Houa Xiong remembers how difficult math was for her when she was in fourth or fifth grade.
At one point, she said, her teacher told her that she was failing. Determined to learn and improve, she made an effort to come to school early each morning to study math facts all on her own.
Today, as a math tutor with Minnesota Math Corps, she said she wants to make sure that students don’t have to struggle on their own like she did when she was their age.
“Coming from a low income background where I struggled with math and science, I thought hey, now is the time to really give back to my community and help kids who struggled with math and science, too.”
And as a recent graduate with a B.A. in Physics from Augsburg College and past internships at 3M, the 24-year-old is in the perfect position to do so.
AmeriCorps Members Inspired Her
Houa said she knew she wanted to serve in AmeriCorps when she graduated from college. She knew about AmeriCorps service because of family and friends who served and from programs that served her when she was a high school student in St. Paul.
“I was really young when I was first introduced to AmeriCorps and that was because of certain people who I met then and really want to thank now,” she said.
She said two AmeriCorps VISTA members were specifically influential in her success and decision to join AmeriCorps: Mary Kasper, who now works in St. Paul Public Schools, was her academic mentor from The Sanneh Foundation, and Andrea Carroll-Franck, who was her coach from College Possible and now is a program manager with Public Allies Twin Cities.
“Those women and AmeriCorps in general was very motivating and inspiring to me,” Houa said. “That’s why I just really wanted to do AmeriCorps.”
Her Service in Math Corps
Although she is 24, Houa said students thought she was a new student when she started her service at LIFE Prep School in St. Paul. She said their curiosity has worked in her favor because many want to learn more about her and ask her to be their tutor.
“They are all nice kids. Although I wouldn’t say I have a super close relationship with any of them, I would say they know they can be themselves around me, and for me, that’s the most important part,” she said. “They can be themselves. I always say, ‘Hey, you know what? The way I think may be different from the way you think,’ and they’re very open to that.”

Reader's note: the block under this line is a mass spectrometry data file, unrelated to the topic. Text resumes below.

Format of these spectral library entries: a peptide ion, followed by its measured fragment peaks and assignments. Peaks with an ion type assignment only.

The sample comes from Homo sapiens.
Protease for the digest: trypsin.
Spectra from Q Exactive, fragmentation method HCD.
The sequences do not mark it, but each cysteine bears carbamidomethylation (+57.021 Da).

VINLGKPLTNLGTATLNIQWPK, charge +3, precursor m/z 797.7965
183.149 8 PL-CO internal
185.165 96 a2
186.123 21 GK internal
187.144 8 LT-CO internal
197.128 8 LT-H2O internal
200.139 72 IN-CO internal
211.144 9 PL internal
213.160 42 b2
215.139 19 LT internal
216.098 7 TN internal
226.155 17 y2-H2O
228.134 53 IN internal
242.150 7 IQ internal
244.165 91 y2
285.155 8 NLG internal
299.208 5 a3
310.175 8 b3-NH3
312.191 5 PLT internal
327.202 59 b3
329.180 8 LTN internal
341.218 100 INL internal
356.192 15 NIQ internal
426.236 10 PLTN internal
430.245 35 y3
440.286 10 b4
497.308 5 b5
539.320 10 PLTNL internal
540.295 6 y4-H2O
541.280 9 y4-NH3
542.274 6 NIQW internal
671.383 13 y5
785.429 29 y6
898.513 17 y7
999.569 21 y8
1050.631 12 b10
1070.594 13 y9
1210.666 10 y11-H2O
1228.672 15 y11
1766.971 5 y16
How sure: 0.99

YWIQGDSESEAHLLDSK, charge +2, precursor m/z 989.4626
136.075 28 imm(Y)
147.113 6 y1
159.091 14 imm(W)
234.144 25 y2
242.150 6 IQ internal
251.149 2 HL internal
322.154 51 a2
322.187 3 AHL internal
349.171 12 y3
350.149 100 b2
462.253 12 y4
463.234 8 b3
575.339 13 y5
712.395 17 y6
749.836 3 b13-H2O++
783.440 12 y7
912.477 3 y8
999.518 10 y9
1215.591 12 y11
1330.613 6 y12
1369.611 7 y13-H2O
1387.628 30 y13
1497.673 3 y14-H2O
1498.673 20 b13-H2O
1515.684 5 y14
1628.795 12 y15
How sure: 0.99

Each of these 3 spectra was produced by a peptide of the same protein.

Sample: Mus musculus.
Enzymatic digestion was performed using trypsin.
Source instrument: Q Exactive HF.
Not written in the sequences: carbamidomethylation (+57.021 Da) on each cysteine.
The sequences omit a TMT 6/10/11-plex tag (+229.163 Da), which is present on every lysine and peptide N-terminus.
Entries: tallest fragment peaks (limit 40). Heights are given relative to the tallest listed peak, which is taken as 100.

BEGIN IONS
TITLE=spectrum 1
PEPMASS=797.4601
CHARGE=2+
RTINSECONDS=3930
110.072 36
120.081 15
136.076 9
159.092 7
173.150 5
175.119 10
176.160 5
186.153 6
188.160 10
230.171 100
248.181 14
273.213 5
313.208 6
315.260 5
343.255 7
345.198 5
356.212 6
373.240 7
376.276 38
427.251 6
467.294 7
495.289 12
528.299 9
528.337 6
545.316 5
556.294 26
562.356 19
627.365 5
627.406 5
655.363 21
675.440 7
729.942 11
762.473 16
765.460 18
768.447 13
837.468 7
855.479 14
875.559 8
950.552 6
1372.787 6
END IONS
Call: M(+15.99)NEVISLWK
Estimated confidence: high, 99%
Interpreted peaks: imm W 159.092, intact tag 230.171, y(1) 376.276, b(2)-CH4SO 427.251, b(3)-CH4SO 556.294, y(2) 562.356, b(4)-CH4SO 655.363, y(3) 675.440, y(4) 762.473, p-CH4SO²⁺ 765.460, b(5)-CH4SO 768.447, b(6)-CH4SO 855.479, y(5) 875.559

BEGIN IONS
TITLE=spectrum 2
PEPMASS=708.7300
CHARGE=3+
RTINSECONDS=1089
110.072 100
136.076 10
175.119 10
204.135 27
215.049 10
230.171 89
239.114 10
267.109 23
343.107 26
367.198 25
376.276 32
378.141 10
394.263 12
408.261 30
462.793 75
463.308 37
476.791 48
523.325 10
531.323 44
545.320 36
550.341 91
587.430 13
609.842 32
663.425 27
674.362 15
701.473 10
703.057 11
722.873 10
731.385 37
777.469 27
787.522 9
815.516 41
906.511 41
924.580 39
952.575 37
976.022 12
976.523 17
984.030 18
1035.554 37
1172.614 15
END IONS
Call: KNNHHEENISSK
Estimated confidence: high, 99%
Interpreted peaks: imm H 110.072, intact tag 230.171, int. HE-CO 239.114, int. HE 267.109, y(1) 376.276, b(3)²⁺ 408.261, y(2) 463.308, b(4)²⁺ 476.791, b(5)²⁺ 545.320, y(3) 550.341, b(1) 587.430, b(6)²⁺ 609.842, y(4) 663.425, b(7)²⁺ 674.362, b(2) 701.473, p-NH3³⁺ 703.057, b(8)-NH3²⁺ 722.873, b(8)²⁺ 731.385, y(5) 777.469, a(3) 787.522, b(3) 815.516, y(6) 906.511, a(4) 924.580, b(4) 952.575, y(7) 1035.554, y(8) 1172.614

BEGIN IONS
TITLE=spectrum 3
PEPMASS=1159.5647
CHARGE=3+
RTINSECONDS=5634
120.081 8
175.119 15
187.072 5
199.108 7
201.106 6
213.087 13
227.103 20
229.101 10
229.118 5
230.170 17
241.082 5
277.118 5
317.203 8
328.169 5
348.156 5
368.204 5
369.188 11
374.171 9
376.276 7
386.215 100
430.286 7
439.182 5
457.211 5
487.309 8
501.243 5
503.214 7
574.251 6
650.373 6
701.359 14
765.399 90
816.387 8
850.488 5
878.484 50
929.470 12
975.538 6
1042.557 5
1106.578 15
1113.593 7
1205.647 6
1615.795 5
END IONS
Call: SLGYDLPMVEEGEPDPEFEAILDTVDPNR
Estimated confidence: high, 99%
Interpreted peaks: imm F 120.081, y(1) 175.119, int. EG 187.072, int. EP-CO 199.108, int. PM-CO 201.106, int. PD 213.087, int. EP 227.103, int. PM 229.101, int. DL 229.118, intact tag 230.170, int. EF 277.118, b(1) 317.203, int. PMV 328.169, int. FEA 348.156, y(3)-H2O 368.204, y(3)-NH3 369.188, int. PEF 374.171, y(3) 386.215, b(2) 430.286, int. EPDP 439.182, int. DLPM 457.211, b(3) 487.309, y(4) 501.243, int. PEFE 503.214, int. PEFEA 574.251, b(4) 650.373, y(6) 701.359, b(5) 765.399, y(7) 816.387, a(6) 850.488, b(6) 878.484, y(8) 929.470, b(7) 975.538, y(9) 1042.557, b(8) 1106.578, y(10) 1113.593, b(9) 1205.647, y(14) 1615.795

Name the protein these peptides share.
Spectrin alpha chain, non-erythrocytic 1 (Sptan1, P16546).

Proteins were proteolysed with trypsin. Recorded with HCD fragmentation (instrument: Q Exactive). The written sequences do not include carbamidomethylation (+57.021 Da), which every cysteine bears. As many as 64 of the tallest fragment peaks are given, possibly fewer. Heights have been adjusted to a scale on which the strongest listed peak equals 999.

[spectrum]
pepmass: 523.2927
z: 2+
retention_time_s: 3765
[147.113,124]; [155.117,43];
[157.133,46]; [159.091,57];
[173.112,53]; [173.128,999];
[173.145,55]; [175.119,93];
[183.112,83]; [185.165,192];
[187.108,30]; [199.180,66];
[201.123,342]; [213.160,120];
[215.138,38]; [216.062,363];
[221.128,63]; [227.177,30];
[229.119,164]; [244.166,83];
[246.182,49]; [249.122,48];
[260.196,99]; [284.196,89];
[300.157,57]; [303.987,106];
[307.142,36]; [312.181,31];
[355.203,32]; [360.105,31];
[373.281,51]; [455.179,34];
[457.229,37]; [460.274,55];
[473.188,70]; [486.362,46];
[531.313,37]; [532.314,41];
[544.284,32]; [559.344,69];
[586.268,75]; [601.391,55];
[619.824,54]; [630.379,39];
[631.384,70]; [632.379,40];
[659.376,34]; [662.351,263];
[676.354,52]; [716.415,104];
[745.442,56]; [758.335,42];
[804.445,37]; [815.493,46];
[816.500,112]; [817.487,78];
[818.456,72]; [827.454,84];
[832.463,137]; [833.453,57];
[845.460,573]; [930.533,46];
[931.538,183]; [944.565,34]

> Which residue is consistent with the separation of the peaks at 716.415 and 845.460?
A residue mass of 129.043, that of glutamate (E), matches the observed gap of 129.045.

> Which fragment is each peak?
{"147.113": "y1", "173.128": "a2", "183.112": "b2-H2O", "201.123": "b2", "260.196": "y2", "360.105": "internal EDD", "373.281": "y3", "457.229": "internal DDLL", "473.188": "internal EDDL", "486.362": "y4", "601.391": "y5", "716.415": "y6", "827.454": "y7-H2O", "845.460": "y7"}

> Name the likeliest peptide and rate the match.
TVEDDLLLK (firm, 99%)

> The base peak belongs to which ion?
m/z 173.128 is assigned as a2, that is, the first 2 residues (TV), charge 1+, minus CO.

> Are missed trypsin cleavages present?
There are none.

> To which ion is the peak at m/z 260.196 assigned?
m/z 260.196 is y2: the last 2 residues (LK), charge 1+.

In addition to being respectful of the students’ different learning styles, Houa said she also has learned to motivate them in a variety of ways – which she said can sometimes be a challenge with fourth through sixth graders, especially when it comes to math.
“I’ve had students come in and say, ‘I hate math because it’s hard, or boring, or I just don’t understand it.’ I’ve learned to be creative in the way that I approach it and engage them. For example, I’ll start talking to them about calculus or advanced physics and say, ‘Hey, if you can just do these four simple operations, and then it all gets more fun – like you can calculate the speed of light,’ and that usually gets them.”
Even though Houa has a degree that combines math and physics now, she said she can draw from her early experiences struggling in math to help the students now.
“My favorite thing is just seeing how they are in trouble in the same ways that I was at that age, and then I can show them how to get around that and overcome their challenges,” she said. “You know, you don’t want to see them struggle, but when they do, I know how to tell them how to move forward.”
Continuing to Give in Her Future
When she completes her term of service in AmeriCorps, Houa said she hopes to enlist in the U.S. Navy or other armed services to work in engineering. She also plans to go to graduate school for a degree in either civil or chemical engineering and continue to “give back” to her community in whatever way that she can.
“There’s so much more that I want to give in different areas of my life,” she said. — Shayla Thiel Stern
Do you want to learn how to serve as an AmeriCorps member in Minnesota Math Corps? Learn more here.